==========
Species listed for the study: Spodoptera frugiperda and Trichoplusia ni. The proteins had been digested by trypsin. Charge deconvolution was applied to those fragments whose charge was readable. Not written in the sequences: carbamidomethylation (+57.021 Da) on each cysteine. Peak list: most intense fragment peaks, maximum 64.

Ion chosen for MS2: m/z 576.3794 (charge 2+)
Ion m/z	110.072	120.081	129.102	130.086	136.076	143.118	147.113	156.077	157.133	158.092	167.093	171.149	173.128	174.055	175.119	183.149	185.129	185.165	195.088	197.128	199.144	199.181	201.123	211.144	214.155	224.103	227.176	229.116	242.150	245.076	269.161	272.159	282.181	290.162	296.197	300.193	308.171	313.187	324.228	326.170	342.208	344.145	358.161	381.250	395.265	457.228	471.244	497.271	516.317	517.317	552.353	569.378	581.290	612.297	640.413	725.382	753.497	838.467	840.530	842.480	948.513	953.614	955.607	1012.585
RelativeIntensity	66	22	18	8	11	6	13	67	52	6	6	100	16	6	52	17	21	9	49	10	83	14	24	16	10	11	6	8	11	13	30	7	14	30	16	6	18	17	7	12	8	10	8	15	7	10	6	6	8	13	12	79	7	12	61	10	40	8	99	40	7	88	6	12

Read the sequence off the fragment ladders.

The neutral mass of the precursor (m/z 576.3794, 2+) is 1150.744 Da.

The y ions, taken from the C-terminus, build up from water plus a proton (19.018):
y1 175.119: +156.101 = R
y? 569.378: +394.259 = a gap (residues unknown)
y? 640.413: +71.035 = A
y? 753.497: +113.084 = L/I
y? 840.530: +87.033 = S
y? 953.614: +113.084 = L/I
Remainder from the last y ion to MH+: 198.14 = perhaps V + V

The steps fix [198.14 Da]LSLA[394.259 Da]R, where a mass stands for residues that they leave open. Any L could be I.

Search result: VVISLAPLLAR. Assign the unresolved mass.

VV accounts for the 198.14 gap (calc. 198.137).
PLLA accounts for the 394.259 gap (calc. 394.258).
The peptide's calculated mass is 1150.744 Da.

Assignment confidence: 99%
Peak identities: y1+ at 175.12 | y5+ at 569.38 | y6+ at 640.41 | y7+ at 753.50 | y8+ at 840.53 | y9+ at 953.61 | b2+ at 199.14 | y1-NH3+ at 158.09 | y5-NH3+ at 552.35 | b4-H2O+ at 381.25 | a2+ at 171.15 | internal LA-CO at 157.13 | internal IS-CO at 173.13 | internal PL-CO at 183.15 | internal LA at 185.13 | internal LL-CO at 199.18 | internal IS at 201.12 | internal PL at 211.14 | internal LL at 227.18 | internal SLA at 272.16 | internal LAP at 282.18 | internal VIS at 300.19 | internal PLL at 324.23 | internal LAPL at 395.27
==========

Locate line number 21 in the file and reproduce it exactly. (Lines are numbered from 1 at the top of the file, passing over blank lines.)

Peak identities: y1+ at 175.12 | y5+ at 569.38 | y6+ at 640.41 | y7+ at 753.50 | y8+ at 840.53 | y9+ at 953.61 | b2+ at 199.14 | y1-NH3+ at 158.09 | y5-NH3+ at 552.35 | b4-H2O+ at 381.25 | a2+ at 171.15 | internal LA-CO at 157.13 | internal IS-CO at 173.13 | internal PL-CO at 183.15 | internal LA at 185.13 | internal LL-CO at 199.18 | internal IS at 201.12 | internal PL at 211.14 | internal LL at 227.18 | internal SLA at 272.16 | internal LAP at 282.18 | internal VIS at 300.19 | internal PLL at 324.23 | internal LAPL at 395.27